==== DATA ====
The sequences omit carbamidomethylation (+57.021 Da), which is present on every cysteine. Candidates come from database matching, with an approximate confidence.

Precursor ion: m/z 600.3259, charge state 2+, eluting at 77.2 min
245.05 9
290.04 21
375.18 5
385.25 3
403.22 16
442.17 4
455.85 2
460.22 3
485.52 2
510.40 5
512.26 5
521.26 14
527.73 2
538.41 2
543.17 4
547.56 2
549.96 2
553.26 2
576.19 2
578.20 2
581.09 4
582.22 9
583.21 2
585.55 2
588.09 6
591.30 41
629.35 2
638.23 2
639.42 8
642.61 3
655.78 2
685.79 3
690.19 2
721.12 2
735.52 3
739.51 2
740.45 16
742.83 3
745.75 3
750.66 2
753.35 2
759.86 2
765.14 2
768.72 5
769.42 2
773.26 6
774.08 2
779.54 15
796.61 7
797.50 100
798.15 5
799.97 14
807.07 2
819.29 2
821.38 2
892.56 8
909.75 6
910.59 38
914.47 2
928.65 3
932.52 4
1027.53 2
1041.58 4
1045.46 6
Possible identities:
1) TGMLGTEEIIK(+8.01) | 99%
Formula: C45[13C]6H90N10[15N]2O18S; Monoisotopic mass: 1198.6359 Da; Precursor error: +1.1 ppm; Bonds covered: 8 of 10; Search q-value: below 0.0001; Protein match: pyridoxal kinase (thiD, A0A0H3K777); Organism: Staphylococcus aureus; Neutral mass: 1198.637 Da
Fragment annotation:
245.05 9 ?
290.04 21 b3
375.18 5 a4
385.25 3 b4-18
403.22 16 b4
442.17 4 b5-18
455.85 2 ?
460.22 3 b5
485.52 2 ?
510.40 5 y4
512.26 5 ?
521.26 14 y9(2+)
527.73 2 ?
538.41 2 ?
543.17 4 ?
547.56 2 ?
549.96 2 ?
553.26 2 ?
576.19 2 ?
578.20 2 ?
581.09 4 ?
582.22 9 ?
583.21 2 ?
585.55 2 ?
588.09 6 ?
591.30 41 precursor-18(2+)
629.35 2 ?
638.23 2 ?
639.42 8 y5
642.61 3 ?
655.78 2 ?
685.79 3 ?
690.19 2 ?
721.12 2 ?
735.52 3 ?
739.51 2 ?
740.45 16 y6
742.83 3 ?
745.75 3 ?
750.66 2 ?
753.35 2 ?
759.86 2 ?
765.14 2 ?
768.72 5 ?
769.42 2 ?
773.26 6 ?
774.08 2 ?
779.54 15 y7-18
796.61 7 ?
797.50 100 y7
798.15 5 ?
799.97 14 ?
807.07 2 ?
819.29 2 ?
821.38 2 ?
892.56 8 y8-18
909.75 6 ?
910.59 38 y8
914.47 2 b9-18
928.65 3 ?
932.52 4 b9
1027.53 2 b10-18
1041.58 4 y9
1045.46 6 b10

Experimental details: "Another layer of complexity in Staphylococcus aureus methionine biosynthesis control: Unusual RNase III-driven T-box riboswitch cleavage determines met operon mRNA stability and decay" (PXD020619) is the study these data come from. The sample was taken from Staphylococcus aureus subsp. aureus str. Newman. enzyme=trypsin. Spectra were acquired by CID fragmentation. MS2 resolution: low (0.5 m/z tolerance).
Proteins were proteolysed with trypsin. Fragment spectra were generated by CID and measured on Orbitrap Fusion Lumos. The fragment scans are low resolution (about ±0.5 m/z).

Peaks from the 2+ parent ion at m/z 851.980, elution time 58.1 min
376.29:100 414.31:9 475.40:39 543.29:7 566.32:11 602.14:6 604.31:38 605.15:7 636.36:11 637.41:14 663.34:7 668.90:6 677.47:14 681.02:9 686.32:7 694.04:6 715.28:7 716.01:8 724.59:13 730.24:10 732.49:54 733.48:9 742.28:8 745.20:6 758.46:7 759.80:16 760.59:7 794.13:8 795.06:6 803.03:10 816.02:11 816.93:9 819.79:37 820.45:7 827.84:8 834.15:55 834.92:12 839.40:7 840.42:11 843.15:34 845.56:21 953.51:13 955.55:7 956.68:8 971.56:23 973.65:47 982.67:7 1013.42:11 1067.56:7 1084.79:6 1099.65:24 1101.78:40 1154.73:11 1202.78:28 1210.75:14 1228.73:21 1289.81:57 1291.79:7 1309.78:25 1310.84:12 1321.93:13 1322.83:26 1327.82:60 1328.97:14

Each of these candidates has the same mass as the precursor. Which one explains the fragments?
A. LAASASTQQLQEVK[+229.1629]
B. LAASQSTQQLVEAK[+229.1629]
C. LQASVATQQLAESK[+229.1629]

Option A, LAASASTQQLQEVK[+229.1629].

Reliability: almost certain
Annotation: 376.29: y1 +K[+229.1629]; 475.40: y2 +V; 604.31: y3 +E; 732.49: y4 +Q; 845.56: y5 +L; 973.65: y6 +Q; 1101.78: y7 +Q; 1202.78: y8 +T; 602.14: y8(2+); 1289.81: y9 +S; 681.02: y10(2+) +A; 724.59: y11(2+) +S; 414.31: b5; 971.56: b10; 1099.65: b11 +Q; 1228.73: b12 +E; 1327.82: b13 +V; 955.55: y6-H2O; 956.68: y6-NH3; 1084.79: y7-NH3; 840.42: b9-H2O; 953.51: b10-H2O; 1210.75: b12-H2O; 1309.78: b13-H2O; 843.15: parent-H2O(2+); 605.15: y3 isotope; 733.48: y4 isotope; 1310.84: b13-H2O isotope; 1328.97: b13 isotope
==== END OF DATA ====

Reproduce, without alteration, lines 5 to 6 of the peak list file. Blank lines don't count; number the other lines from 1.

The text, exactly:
375.18 5
385.25 3